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Introductory Microeconomics (ES10001)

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1 Introductory Microeconomics (ES10001)
Topic 5: Imperfect Competition

2 I. Introduction PC & Monopoly are useful benchmarks.
But, in more than half of the 800 major UK manufacturing product categories, 70% of market is shared by 5 largest firms in the market. Real world markets are imperfectly competitive Imperfectly competitive (IC) firms cannot sell as much as want at going market price; they face a downward sloping demand curve.

3 I. Introduction Two models of imperfect competition
Monopolistic Competition Oligopoly And in terms of Oligopoly Non-Collusive Collusive

4 II. Monopolistic Competition
Theory originally developed by Chamberlain (USA) and Robinson (UK) in early 1930s Many sellers producing similar, but not identical, products that are close substitutes for each other Each firm has only a limited ability to affect the market price

5 II. Monopolistic Competition
Assumptions: Large number of small firms; firms assume own behaviour has no influence on rivals actions; Similar, but not identical, products; Free entry and exit into industry

6 II. Monopolistic Competition
Implication Each firm can, to some extent, influence its market share by changing its price relative to its competitors Demand curve is downward sloping because different firms’ products are only limited substitutes for each other Advertising; product differentiation

7 II. Monopolistic Competition
Short-run equilibrium of typical monopolistically competitive firm Profit-maximising monopolist in its own brand Thus MR = MC and (we assume) profit > 0

8 Figure 1: Monopolosit Competition (SR)
π > 0 p SMC p0 SAC Profit LAC0 D = AR MR Q Q0

9 II. Monopolistic Competition
Existence of supernormal profit induces other firms to enter industry with their own brands This shifts down/left demand curve facing existing monopolistically competitive firms Moreover, demand curve becomes more elastic since consumers now have a greater variety of choice Process continues until no more firms enter industry (i.e. all firms are earning normal profit)

10 Figure 2: Impact on AR of entry of rival brands
Q

11 Figure 3: Monopolist LR Equilibrium π = 0 p
LMC LAC p0 = LAC0 D = AR MR Q Q0

12 II. Monopolistic Competition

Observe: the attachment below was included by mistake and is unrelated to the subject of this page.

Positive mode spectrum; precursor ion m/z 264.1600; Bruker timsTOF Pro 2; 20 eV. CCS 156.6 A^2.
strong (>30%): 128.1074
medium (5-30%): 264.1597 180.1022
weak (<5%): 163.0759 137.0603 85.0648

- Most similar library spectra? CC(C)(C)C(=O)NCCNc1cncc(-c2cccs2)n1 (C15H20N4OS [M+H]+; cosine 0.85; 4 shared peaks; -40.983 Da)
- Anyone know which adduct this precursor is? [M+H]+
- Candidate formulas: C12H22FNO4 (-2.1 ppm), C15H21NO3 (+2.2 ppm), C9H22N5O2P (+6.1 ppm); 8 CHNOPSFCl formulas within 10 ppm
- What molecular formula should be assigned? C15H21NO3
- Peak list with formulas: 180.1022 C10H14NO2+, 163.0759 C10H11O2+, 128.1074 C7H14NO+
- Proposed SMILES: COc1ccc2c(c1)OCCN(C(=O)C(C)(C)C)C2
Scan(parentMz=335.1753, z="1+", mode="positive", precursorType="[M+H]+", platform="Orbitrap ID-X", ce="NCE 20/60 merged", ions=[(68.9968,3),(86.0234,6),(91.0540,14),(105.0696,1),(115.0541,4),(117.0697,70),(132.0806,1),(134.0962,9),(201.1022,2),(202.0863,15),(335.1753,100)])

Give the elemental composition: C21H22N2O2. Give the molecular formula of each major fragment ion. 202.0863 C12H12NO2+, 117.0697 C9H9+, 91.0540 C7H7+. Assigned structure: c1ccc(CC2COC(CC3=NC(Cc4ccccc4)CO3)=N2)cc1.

Long-run tangency equilibrium where p = LAC Monopolistically competitive firms are neither electively nor productively efficient ‘... too many firms each producing too little output.’ (Chamberlain) But … ‘... excess capacity is the cost of differentness.’ (Chamberlain).

13 III. Oligopoly ‘Competition among the few’
Few producers, each of whom recognises that its own price depends on both its own output and the output of its rivals Thus, firms are of a size and number that each must consider how its own actions affect the decisions of its relatively few competitors. For example, firm must consider likely response of rivals before embarking on a price cutting strategy

14 III. Oligopoly Collusion or competition?
Key element of all oligopolistic situations Collusion; agreement between existing firms to avoid competition with one another Can be explicit or implicit

15 III. Oligopoly For example, existing firms might collude to maximise joint profits by behaving as if they were a multi-plant monopolist i.e. restricting q to monopolist level, say q0, and then negotiating over the division of q and monopoly profits Note, might not agree to divide up q equally; sensible for more efficient members of the cartel to produce q

16 Figure 4: Collusion or Competition p
MC MR D = AR q q q1

17 III. Oligopoly But, since cartel p > MC, each firm has an incentive to renege on the collusive agreement ... temptation to reach the ‘first best’ renders the ‘second best’ unsustainable and drives firms to ‘third best’ First-Best: I renege, you collude Second-Best: Neither renege; we both collude Third-Best: We both renege Cartels are inherently fragile!

18 Figure 4: Collusion or Competition p
Cartel price is above cartel member’s marginal cost, thus incentive to renege (i.e. increase q) p0 Normal profit equilibrium p1 MC MR D = AR q q q1

19 III. Oligopoly Collusion is easiest when formal agreements between firms are legally permitted (e.g. OPEC). More common in 19th century, but increasingly outlawed Collusion is more difficult the more firms there are in the market, the less the product is standardised, and the more demand and cost conditions are changing in the absence of collusion

20 III. Oligopoly In absence of collusion, each firm’s demand curve depends upon how competitors react, and firms have to make assumptions about this A simple model of this was developed by Sweezy (1945) to explain that apparent fact that prices once set as a mark-up on average costs, tend not too change ‘Kinked Demand Curve’ model

21 III. Oligopoly Assume firm is at E0 selling q0 output at a unit price of p0 Firm believes that if it raises price, its rivals will not raise their price (i.e. DA), but that if it lowers price, then its rivals will follow him (i.e. DB) Thus demand curve is kinked at E0 being flatter for p > p0 and steeper for p < p0

22 Figure 5a: Kinked Demand Curve Model p
DA DB q q0

23 III. Oligopoly Both the ‘no-follow’ demand curve (DA) and the ‘follow’ demand curve (DB) will have an associated MR curve (MRA, MRB) Thus MR is discontinuous (i.e. vertical) at q0 since an increase in q beyond q0 will lead to a discontinuous fall in total revenue

24 Figure 5b: Kinked Demand Curve Model p
DA DB q q0 MRA MRB

25 Figure 5c: Kinked Demand Curve Model p
q q0 MR